Devin Bean, a research assistant at the Clayton Christensen Institute, and I coauthored this piece.
The Human Genome Project, launched in 1990, began with great promise. Its lofty goals included sequencing the entire human genome, identifying genes, charting variations, and sequencing the genomes of other organisms important to medical research such as the mouse and the fruit fly. The Project accomplished all of its scientific goals, finishing ahead of schedule in 2003.
Unfortunately, delivering these scientific outcomes is all that the project did. Many thought closing the gap in scientific understanding would spur innovation in disease diagnostics. Genomic data available to the private sector promised improved disease understanding and more personalized medicine, but ten years later these expectations are largely unfulfilled.
This apparent anomaly makes sense when viewed through the lens of the theory of disruptive innovation. The Human Genome Project failed to generate significant practical diagnostic advancement because incumbent-driven status quo systems kill disruptive innovations. Fortunately, there are difficult though realistic changes that could enable the progression of disruptive diagnostic technologies.
The immune system of the status quo: Why disruptive innovations fail to thrive
When a new, disruptive concept is introduced, such as a genetic diagnostic test product, the system that was configured to evaluate and reimburse the status quo releases antibodies to kill or paralyze the novel innovation. It does this by claiming the innovation does not map to the current reimbursement code framework (which is often true), or is too expensive to merit coverage. This is a proven recipe for a more expensive and less accessible industry.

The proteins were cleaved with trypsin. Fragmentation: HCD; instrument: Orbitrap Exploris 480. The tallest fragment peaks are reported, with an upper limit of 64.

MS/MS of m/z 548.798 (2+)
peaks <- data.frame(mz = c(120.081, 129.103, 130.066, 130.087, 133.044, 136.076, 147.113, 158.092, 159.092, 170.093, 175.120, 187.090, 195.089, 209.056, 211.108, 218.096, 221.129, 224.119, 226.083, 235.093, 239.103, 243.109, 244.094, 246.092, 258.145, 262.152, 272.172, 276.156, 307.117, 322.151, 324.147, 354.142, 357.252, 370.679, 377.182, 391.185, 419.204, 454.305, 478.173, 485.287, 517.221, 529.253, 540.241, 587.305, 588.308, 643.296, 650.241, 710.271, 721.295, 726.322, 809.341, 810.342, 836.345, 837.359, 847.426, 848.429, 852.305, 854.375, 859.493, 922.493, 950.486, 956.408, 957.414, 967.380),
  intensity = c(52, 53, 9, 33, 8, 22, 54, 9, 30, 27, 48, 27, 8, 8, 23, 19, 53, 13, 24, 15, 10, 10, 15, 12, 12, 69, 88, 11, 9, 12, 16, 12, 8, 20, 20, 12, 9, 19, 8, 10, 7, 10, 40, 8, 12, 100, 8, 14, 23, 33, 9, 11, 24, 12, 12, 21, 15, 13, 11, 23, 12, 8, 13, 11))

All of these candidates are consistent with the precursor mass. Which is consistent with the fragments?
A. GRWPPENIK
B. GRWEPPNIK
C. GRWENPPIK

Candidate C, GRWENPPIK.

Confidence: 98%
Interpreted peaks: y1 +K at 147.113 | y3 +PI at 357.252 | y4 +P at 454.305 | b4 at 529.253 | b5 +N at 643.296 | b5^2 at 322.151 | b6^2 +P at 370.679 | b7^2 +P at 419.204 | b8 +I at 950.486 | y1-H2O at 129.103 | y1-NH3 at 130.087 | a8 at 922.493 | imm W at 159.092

In addition to the internal antibody-driven defenses, the status quo system has external defenses that guard against disruptive innovations. These take the form of complicated and obtuse regulatory pathways that to some extent stifle disruption before it can occur.
We are not suggesting that innovations that impact human health, such as diagnostic tests, should avoid scrutiny for analytical and clinical validity and utility, nor are we suggesting that our health care dollars are infinite and should support all new innovations. But we are suggesting that novel technologies that emerge from efforts like the Human Genome Project need concomitant regulatory and reimbursement innovation to nurture early versions of the disruptions that enter the market with the potential to improve patient care through lower cost, higher quality diagnostics and therapies.